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I was wondering if it was possible to compile, and run stored code, without generating an exe or any type of other files, basically run the file from memory.

Basically, the Main application, will have some stored code (code that will potentially be changed), and it will need to compile the code, and execute it. without creating any files.

creating the files, running the program, and then deleting the files is not an option. the compiled code will need to be ran from memory.

code examples, or pointers, or pretty much anything is welcome :)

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8 Answers 8

up vote 15 down vote accepted
using (Microsoft.CSharp.CSharpCodeProvider foo = 
           new Microsoft.CSharp.CSharpCodeProvider())
{
    var res = foo.CompileAssemblyFromSource(
        new System.CodeDom.Compiler.CompilerParameters() 
        {  
            GenerateInMemory = true 
        }, 
        "public class FooClass { public string Execute() { return \"output!\";}}"
    );

    var type = res.CompiledAssembly.GetType("FooClass");

    var obj = Activator.CreateInstance(type);

    var output = type.GetMethod("Execute").Invoke(obj, new object[] { });
}

This compiles a simple class from the source code string included, then instantiates the class and reflectively invokes a function on it.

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4  
GenerateInMemory = true doesn't do what its name suggests; it generates an assembly in the temp directory that you have to delete once you're done. –  Tim Robinson Jul 6 '10 at 18:12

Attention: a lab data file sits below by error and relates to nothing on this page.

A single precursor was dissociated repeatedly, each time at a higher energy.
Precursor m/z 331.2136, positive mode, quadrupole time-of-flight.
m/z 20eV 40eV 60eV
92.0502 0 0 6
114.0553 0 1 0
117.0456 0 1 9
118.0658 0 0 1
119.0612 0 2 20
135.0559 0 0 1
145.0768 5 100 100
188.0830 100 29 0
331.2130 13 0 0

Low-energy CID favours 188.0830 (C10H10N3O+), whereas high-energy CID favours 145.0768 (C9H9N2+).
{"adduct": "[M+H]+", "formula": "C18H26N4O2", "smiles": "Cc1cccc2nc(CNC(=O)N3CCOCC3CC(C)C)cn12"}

1  
@Tim: I'll admit to not being intimately acquainted with the CodeDom, but I haven't been able to find any evidence to back this up (on my hard drive in the temp directory or the application directory, nor on the web in a quick search). Could you point me to a resource that can confirm this? –  Adam Robinson Jul 6 '10 at 18:18
1  
OK - last time I did this I must have kept the assemblies on disk for debugging. I can see that CSharpCodeProvider compiles to a temporary file, loads that file using Assembly.Load(byte[]), then deletes it. (It can't bypass the temp file completely because it runs csc.exe underneath.) –  Tim Robinson Jul 6 '10 at 20:12
1  
@Adam, Tim: I ideally would want a system that would not create an assembly at all. Is there anyway to get CSharpCodeProvider to not create the assembly? –  caesay Jul 10 '10 at 15:23
1  
No, it's a fundamental limitation in the csc.exe compiler. Ironically, the compiler is written in native C++, and can't interact with your program. –  Tim Robinson Jul 10 '10 at 17:02

It's possible. It's easy or hard, depending on how much and what kind of code you want to write.

Edit: Note that, prior to .NET 4.0, System.Linq.Expressions is limited to what you can fit on a single line of C#: that is, no if, while, variable assignment etc.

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Don't be so quick to say System.Linq.Expressions is limited. Although it doesn't have the power of System.Reflection.Emit I have compiled massive programs with it. The ability to view the expression tree in a debug view is extremely helpful. –  ChaosPandion Jul 6 '10 at 18:11